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U.S. House again votes to restrict federal enforcement of Chesapeake Bay cleanup

For the second time in a year, the U.S. House of Representatives has voted to restrict the federal government from penalizing states for missing pollution-reduction goals — such as those guiding cleanup of the Chesapeake Bay.

The measure was again pushed by Rep. Bob Goodlatte, a Virginia Republican who says the Environmental Protection Agency has been “hijacking states’ water quality strategies.”

It was attached to a bill approved Thursday that includes budget appropriations for EPA and Department of Interior programs.

Maryland’s congressional delegation voted 7-0 against the amendment, with Rep. Steny Hoyer not voting. The amendment passed 213-202.

Eastern Shore Rep. Andy Harris, the state’s lone Republican in Congress, then voted in favor of the spending bill, which passed 217-199. The rest of the state’s delegation joined all of the chamber’s Democrats in opposing it.

EPA’s power to enforce pollution targets is considered a key element of a 2010 agreement between the federal government and Chesapeake Bay watershed states to restore the estuary’s health by 2025. Under the cleanup blueprint, each state has committed to reducing the load of pollution that washes into the bay and its tributaries.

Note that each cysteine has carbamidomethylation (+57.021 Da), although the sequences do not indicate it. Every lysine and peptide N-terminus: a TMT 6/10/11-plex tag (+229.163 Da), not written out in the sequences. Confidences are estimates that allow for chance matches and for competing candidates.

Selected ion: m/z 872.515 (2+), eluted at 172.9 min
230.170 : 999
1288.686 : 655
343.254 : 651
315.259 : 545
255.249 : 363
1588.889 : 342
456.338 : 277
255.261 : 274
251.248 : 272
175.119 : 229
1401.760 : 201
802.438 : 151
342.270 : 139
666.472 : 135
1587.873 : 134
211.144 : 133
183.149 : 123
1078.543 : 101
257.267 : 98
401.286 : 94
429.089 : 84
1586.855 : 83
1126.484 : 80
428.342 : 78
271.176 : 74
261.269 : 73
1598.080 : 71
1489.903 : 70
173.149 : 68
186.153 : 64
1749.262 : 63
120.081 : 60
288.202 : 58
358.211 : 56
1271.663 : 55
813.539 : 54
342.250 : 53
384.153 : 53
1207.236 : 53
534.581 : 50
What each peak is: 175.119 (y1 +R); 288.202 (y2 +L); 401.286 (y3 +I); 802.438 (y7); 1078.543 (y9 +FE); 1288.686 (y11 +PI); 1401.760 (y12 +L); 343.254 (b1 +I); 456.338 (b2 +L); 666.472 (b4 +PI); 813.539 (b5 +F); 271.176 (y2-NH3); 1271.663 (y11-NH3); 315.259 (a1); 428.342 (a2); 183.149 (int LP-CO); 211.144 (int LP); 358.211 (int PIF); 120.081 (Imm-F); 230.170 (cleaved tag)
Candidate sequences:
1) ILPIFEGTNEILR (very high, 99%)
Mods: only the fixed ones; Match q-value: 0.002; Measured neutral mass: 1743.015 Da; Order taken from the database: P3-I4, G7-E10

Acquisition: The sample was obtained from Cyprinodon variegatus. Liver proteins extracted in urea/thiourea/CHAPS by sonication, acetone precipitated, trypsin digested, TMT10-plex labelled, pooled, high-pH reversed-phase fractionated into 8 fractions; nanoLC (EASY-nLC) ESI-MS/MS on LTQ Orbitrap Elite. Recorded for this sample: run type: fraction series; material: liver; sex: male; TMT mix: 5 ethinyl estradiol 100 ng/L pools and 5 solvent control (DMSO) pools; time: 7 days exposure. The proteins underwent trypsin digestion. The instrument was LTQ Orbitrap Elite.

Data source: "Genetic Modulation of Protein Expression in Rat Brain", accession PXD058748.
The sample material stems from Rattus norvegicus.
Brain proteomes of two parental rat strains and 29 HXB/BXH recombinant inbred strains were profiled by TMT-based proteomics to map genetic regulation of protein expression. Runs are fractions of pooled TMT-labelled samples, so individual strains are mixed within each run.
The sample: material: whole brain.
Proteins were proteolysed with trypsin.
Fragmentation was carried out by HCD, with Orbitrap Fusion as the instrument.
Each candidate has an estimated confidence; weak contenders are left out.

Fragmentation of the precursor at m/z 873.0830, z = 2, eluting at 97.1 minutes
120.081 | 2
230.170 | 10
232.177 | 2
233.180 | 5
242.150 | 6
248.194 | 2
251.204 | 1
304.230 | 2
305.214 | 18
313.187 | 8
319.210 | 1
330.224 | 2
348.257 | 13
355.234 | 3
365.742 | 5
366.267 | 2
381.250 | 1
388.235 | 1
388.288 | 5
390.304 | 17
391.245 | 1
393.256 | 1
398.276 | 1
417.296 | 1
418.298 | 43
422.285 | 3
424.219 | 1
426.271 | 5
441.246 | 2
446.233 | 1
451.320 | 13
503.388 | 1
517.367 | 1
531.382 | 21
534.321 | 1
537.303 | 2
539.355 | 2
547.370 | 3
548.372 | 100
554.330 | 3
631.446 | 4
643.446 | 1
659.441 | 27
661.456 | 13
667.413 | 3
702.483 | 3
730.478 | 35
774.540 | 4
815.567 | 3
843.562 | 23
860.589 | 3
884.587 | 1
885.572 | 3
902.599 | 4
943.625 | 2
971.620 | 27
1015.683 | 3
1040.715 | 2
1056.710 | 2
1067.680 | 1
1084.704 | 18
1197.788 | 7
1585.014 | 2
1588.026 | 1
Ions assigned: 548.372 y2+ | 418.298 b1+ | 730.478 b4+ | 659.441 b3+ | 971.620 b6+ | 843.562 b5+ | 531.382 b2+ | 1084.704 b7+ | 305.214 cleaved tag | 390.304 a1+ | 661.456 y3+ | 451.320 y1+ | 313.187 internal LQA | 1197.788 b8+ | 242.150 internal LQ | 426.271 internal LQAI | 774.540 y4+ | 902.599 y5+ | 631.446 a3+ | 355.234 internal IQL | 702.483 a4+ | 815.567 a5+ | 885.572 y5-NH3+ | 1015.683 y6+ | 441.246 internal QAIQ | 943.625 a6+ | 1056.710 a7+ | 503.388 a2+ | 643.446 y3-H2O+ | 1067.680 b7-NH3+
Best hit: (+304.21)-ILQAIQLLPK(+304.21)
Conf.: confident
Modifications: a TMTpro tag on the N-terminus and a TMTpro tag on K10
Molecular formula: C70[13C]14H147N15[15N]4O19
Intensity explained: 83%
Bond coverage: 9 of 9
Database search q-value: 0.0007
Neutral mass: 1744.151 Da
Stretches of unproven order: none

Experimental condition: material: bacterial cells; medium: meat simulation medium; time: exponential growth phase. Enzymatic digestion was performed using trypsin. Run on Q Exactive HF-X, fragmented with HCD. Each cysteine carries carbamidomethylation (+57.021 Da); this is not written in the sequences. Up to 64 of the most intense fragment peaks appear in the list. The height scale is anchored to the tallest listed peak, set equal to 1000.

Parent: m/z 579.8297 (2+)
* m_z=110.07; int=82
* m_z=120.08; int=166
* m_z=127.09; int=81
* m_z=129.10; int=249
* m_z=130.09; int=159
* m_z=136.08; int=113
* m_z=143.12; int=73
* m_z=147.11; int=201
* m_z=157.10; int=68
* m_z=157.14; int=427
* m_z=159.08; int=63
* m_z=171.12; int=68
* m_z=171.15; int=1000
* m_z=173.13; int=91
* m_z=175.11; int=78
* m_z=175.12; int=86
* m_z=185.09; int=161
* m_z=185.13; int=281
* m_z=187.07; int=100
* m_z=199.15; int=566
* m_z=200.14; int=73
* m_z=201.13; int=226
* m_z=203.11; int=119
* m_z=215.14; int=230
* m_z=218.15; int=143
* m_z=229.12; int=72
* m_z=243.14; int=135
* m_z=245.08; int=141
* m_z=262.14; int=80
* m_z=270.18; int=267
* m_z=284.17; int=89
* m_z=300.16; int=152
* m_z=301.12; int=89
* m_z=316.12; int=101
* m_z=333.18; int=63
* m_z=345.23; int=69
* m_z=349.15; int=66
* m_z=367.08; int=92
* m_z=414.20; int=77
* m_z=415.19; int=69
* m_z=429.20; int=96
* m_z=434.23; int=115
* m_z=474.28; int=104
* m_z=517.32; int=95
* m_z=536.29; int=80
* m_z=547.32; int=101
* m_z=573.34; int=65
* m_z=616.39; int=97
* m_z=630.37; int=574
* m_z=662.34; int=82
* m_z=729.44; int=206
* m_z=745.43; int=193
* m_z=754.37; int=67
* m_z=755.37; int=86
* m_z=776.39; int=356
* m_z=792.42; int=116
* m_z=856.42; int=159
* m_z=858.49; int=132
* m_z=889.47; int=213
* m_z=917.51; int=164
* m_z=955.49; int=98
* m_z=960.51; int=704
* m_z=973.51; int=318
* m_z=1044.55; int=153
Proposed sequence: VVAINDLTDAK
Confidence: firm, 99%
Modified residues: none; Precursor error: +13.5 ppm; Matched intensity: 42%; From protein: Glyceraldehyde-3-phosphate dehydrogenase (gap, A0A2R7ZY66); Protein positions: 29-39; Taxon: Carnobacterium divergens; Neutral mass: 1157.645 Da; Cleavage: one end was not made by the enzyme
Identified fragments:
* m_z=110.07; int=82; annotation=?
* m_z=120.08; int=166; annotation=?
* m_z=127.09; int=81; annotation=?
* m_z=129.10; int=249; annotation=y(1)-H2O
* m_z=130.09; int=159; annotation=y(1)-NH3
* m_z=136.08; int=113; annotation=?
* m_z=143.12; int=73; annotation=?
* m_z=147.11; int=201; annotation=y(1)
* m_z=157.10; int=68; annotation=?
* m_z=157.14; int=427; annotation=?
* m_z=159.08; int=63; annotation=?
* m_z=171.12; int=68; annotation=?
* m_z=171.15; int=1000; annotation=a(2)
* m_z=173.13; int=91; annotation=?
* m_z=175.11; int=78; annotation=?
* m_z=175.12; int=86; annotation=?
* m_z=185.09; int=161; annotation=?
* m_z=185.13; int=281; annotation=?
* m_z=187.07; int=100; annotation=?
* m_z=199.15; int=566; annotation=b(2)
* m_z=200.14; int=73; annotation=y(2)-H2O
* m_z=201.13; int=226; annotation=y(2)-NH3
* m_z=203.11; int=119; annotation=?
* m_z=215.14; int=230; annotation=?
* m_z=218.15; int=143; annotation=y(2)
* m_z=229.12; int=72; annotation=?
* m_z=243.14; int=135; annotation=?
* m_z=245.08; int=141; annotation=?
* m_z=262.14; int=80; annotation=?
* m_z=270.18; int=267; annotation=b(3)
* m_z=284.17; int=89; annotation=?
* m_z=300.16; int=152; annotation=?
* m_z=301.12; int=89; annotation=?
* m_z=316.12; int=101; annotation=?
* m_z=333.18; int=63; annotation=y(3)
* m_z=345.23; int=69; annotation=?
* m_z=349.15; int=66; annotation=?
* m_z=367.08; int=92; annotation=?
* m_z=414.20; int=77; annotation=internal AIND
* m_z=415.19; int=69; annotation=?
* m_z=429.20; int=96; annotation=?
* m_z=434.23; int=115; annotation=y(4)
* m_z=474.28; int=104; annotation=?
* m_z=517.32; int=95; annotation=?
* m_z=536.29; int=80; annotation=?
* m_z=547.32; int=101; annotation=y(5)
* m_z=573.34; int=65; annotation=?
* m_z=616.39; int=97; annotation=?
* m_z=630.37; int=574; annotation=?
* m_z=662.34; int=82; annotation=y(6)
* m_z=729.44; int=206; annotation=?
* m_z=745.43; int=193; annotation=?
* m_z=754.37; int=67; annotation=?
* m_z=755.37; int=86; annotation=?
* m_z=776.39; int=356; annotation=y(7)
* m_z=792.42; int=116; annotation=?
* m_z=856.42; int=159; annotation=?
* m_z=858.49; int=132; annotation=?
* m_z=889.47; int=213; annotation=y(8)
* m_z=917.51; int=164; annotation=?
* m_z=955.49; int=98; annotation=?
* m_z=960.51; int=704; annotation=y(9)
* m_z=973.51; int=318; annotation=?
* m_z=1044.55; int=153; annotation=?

Chesapeake Bay Foundation President William C. Baker called the amendment “shortsighted” and said it threatens progress at improving the bay’s health.

Scientists recently said they finally can say for sure that bay ecology is improving, and an assessment released this week found that the Chesapeake is hitting goals for reduced sediment and phosphorus, but not its target for nitrogen.

“With this amendment, the House voted to undermine the Bay states and what stands to be the greatest environmental success story of our time: Saving the Chesapeake Bay,” Baker said in a statement.

The legislation would need Senate approval to become law.

The Senate did not approve a similar amendment the House adopted last year. Gov. Larry Hogan joined environmentalists in urging the upper chamber to reject the proposal in February, as it faced a deadline to fund the federal government.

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